Reflect Nigeria – Accounting Is Mandated By Democracy

The absurdities amidst the raging infernos in Nigeria subsist as the President travels to Germany reportedly for a “medical check-up”. The protracted development of Nigerian Presidents routinely seeking medical care outside the boundaries of the country is disconcerting and sardonically emblematic of the lack of confidence in their own governance. The timing of this particular Presidential trip underscores the glaring and alarming indictment of the status of the healthcare system in Nigeria. Furthermore, it raises many concerns, about the government’s unremitting indifference to the predicament of the masses, that engender contemplation.

What is the status of the kidnapped Chibox girls? Tragically, some were sold as chattel on the market square of human trafficking. Some may be dead, some may be pregnant from the sordid acts of violation, while others may have been married against their will. Most of them are likely condemned to the ignominious status of sexual servitude, aka “sex slaves”. Yet, just over 2 months after the kidnapping and as the contagion of Boko Haram spreads, Nigeria  “wrapped up” the inquiry into the reprehensible abduction. How calamitous it is for the country, that its national treasure, brazenly kidnapped, remains decidedly and conspicuously forgotten within the convenience of the “callous” “ineptitude” of the government. The report from the alleged investigation must be demanded to ensure that the scathing scrutiny of the truth exposes the paucity of findings and subjects them to justified condemnation.

What medical care was provided to Dr. Ameyo Adadevoh in Nigeria? The comparative analysis of the events leading to the outcome in her case and that of the American doctor, Dr. Ken Brantley, reveals disturbing facts highlighting the widening gulf between Nigeria and other countries. One similarity, with a pronounced distinction, is that they were both treated in their home countries. The American doctor was treated at Emory Hospital, in a patient biocontainment unit, a “super-charged” intensive care unit that is specially equipped to handle the most serious cases. The care Dr. Brantley received, in addition to ZMapp, included basic interventions which should ordinarily be available in Nigeria six decades and 3 years following its independence.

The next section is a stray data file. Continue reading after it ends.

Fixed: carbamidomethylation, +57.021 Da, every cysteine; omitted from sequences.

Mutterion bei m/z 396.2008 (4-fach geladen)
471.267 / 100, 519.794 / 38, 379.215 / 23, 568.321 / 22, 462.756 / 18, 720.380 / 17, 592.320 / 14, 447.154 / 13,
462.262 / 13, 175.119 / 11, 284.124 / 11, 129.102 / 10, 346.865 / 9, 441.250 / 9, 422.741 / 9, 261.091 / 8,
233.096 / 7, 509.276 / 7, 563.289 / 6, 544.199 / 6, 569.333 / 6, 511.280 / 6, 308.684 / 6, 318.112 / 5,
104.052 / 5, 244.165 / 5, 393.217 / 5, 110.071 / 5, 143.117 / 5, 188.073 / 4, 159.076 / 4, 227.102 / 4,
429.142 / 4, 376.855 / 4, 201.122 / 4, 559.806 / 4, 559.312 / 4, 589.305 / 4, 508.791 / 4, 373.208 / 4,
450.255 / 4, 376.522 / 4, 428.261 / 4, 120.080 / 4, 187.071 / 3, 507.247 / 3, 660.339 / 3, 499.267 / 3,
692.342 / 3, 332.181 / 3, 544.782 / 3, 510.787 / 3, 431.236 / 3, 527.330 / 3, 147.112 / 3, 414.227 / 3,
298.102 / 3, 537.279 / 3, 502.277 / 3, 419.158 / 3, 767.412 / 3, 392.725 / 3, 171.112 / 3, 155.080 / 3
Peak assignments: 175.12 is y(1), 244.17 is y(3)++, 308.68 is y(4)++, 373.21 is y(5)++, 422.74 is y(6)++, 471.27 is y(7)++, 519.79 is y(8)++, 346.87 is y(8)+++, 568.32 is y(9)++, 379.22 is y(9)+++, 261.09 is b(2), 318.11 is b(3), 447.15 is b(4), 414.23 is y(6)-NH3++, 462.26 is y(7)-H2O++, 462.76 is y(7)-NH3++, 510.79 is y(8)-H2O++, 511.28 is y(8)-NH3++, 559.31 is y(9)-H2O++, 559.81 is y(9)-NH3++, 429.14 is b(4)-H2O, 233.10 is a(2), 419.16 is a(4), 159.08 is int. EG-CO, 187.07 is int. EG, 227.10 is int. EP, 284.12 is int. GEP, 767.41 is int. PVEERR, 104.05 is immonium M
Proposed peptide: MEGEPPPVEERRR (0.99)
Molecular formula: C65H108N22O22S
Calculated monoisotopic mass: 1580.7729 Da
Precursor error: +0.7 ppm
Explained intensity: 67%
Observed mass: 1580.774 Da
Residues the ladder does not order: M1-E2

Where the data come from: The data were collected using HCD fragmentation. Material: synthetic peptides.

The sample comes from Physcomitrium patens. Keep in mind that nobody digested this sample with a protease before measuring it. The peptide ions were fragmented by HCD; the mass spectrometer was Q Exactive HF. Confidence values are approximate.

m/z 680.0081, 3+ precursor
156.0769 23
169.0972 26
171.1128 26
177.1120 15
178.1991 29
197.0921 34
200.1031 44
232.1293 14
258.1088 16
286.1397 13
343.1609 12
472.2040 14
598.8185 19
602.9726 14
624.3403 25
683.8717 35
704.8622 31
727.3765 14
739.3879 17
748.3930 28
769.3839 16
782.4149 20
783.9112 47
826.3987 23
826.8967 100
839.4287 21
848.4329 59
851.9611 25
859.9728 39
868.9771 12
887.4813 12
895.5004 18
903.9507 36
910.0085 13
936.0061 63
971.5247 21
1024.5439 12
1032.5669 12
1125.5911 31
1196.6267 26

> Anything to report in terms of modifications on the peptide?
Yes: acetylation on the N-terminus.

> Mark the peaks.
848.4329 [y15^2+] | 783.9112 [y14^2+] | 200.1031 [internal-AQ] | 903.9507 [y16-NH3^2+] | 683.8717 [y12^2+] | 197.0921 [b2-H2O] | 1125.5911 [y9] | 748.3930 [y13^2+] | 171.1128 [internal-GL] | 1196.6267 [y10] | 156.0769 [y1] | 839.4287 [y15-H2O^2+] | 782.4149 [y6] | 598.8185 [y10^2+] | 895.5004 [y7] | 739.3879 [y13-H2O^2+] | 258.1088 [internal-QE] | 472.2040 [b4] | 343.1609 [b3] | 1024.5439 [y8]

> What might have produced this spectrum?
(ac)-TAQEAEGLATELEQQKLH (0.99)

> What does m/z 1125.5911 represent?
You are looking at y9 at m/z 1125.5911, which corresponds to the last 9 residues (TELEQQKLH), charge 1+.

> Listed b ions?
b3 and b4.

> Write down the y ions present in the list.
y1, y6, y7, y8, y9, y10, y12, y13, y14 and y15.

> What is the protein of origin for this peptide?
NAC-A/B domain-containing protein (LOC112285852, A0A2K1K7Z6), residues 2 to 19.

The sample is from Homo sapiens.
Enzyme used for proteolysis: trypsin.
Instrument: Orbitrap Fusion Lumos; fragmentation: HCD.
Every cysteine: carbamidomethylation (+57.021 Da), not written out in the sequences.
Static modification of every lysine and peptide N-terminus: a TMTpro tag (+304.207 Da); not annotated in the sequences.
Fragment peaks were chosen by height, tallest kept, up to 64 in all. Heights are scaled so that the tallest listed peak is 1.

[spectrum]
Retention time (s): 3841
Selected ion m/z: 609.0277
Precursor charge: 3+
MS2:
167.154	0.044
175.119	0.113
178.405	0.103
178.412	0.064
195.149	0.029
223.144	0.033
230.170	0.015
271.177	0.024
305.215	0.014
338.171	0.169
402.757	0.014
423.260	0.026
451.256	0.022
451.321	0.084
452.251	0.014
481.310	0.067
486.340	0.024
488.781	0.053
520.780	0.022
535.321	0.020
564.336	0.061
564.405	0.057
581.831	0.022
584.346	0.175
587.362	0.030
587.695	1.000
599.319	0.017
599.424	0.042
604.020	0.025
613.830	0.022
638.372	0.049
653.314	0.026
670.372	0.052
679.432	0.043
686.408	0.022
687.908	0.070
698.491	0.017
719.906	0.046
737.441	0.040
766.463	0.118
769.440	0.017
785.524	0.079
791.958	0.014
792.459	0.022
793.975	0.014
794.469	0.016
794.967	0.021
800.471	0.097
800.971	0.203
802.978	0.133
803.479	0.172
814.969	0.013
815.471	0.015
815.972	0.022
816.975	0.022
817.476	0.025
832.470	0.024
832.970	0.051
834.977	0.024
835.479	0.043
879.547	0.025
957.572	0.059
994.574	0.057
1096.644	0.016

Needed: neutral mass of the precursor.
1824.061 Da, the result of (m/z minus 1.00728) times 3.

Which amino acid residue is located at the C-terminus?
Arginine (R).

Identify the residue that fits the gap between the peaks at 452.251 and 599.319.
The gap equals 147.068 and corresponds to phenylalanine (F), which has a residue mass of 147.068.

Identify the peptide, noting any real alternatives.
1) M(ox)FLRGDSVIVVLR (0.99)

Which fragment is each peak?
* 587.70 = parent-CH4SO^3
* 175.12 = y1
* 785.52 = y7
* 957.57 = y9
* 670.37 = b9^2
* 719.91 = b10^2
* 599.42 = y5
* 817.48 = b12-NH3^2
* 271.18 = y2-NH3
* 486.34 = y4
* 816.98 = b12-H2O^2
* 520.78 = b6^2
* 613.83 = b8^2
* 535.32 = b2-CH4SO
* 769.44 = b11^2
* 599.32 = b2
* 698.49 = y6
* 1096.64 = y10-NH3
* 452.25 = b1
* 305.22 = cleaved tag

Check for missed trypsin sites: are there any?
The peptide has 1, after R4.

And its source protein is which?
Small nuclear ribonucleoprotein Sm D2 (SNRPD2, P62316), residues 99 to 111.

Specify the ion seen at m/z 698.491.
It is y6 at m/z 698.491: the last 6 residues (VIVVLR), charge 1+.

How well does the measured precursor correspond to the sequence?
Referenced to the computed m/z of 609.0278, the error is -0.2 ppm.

Unfortunately, in stark contrast, the reports of the deplorable conditions at the Infectious Diseases Hospital (IDH), where Dr. Adadevoh was confined, are reminiscent of the unconscionable leper colonies, where patients afflicted with disease were isolated without access to adequate care or no care. Consequently, many succumbed to the depredation of the disease. In 2014, in the context of reports that Nigeria’s GDP for 2013 was “80.3 trillion naira”, the fact that any of its patients find themselves relegated to squalid conditions steeped in the burgeoning of the country’s lamentable infrastructure is utterly irreconcilable. Where is the money?

The ensuing national consternation resulting from the tragic loss of Dr. Adadevoh must not dissipate within the turbulent winds of pitiable governance commingled with chaotic and erroneous reports. Rather, a full accounting by the government, through the dissemination of the unvarnished facts concerning the conditions at IDH, and the treatment rendered to the patients must be mandated.

While the President travels in the comfort of the presidential plane to receive care outside the country, at the expense of the citizens and largesse of the national coffers, he validates the lack of confidence in the state of affairs in the country over which he presides. The blatant insensitivity is unconscionable. There are many questions percolating in the aftermath of the tragedies. How safe are Nigerians from the insidious threat of Boko Haram? Whose sons or daughters will be killed or kidnapped next? How many Nigerians can afford the exorbitant price of an airplane ticket to seek medical care elsewhere? Can Nigerians rely on their government to make their welfare a priority? When will the standard of care that the President desperately seeks outside the country be made available to all Nigerians?

The disconcerting conclusion from the incidents is that the government ascribes no value to the lives of Nigerians. The illusory response of the government, to kidnapping, sex slavery, the contemptible resources available to patients and the sustained and harrowing plight of the populace, constitutes wanton disregard for the lives of its citizens. Indeed, posthumous accolades may have virtue. However, intrepid attempts to save life must be the paramount obligation of the government, and must be embarked upon when the living are living, for they are of no benefit to the dead.

It is excruciatingly heartbreaking to realize that the nature of a person’s citizenship may unkindly dictate the outcome of an illness or an abduction. Yet sadly, that is the miserable reality from these perplexing events.

Even amidst the suffocated democracy, how many more calamities must ensnare Nigerians before there is a full accounting by the government.
Dated this 24th day of August 2014.

Dr. Yemisi Solanke Koya, Esq.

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